Lindsay McMahon
"The English Adventurer"

Have you ever sent an email to the wrong person?

Have you ever sent an email in English and immediately regretted it?

There are so many different mistakes that can be made in written communication.

We’re going to look at the best ways to ensure that your written communication is as sophisticated and proper as possible.

As a reminder, we have Aubrey here for a grammar series.

This is the second post in her series, as we talked a few weeks ago about making sure your sentences aren’t too simple in a presentation.

This is how to create the very best communications to help set you apart as a more advanced English speaker.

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Typical Problem With Business Correspondence

If you’ve ever sent an email to the wrong person, then you know how embarrassing this can be.

We’ve all made mistakes when it comes to sending out communication, particularly in the workplace.

As you are working to become more experienced with English, you are going to make mistakes in the workplace.

You are going to have frustrations and challenges, and you will ultimately send out communication that isn’t your best or intended for a given audience.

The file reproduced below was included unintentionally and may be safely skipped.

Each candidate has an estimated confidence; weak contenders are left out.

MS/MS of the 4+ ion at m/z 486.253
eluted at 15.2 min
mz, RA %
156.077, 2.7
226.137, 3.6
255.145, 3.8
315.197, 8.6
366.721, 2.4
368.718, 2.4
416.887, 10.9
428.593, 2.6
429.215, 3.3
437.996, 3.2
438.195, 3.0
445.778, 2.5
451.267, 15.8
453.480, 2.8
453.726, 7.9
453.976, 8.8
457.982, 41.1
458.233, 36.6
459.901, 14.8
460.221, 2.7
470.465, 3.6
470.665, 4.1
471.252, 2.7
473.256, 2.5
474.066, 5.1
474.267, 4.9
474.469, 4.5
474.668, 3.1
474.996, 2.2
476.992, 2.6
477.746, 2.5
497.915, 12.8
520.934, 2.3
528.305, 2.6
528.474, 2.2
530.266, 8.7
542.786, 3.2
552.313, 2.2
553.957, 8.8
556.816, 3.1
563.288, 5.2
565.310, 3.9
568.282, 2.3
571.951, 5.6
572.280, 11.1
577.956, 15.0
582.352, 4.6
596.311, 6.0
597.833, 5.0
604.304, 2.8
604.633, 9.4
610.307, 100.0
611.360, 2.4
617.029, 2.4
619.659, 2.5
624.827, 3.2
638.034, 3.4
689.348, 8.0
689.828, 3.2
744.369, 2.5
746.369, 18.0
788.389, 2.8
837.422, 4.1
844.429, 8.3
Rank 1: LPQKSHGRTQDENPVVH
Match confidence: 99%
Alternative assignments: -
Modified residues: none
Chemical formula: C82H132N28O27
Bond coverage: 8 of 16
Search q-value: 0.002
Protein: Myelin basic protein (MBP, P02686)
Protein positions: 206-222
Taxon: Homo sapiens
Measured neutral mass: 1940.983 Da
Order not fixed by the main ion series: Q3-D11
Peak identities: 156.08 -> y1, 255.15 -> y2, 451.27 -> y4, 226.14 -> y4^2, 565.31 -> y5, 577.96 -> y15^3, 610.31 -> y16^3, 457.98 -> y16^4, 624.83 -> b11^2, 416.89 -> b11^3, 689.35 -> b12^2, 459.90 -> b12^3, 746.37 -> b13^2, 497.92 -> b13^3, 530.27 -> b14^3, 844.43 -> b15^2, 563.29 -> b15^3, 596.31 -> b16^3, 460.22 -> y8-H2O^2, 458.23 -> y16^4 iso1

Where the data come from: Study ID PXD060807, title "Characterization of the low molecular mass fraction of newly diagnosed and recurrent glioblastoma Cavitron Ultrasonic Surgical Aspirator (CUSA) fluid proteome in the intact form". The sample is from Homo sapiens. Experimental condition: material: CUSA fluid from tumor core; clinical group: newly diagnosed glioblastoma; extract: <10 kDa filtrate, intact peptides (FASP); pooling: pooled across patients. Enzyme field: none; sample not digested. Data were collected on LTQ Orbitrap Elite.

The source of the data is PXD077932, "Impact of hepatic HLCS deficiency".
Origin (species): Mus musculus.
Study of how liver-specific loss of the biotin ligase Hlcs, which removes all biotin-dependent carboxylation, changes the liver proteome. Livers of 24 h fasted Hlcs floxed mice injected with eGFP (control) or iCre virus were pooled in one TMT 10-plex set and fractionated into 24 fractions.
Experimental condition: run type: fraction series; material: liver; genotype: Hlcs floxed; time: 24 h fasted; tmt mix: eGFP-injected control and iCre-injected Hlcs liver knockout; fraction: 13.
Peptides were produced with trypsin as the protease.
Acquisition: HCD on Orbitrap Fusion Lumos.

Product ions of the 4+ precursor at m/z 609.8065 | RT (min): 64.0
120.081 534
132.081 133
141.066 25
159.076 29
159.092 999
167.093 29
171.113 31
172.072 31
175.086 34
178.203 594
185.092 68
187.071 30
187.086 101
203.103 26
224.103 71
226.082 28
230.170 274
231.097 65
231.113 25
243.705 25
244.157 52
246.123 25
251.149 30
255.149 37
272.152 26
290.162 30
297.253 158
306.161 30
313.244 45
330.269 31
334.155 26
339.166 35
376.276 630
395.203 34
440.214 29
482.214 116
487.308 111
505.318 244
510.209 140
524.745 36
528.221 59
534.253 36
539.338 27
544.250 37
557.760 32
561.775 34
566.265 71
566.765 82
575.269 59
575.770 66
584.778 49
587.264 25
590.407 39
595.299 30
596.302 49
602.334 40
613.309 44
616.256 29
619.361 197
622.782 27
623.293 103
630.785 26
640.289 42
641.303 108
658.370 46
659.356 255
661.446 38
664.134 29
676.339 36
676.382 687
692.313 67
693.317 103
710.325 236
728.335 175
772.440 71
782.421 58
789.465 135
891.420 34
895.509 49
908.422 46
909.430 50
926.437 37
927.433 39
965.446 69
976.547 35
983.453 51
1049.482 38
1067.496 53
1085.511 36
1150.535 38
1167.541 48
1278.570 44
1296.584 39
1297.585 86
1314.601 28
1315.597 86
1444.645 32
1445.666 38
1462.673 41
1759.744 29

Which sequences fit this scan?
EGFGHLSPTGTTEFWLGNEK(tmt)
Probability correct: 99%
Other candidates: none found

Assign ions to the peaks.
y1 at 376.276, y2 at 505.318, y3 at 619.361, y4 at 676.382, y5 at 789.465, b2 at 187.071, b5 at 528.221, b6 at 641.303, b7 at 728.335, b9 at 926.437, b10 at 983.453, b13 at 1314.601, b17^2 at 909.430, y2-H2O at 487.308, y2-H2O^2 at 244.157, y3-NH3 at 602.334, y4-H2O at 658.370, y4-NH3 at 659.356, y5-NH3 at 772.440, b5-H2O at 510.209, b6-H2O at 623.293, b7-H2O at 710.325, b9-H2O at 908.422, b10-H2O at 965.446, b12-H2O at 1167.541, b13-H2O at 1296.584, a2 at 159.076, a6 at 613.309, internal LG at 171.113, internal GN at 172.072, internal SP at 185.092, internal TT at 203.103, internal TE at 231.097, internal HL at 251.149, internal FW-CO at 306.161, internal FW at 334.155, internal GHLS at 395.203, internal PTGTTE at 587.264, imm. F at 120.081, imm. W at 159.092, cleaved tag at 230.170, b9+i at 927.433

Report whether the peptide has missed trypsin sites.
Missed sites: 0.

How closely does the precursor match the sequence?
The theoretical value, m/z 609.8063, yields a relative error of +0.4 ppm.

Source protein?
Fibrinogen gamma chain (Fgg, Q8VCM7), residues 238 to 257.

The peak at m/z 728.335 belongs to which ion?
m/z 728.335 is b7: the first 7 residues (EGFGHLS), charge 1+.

You live and learn from these mistakes, and there are plenty of them that you may experience particularly in the workplace.

It can be disastrous when sending business emails to accidentally share highly sensitive information with the wrong person.

Today we’re going to talk about another problem we face when composing business correspondence, and that is called parallel structure. 

Simply put, parallel structure is making everything in a sentence match.

There’s much more to this of course, but this is a really important topic to cover.

You will come to understand what parallel structure is, what it means, and how you can be sure to focus on this in your communication.

Why Is This Important?

So why is it so important to use parallel structure?

You want to write emails and communication that are concise, to the point, and full of useful information.

A big part of this is to use something like parallel structure because it helps your communication to look polished.

It’s vital to use parallel structure in all conversation and writing, but we’re focusing on business emails today.

This is because so much of our communication at work these days is through email, especially right now with coronavirus!

If you’re not using parallel structure, your language level appears lower and less sophisticated.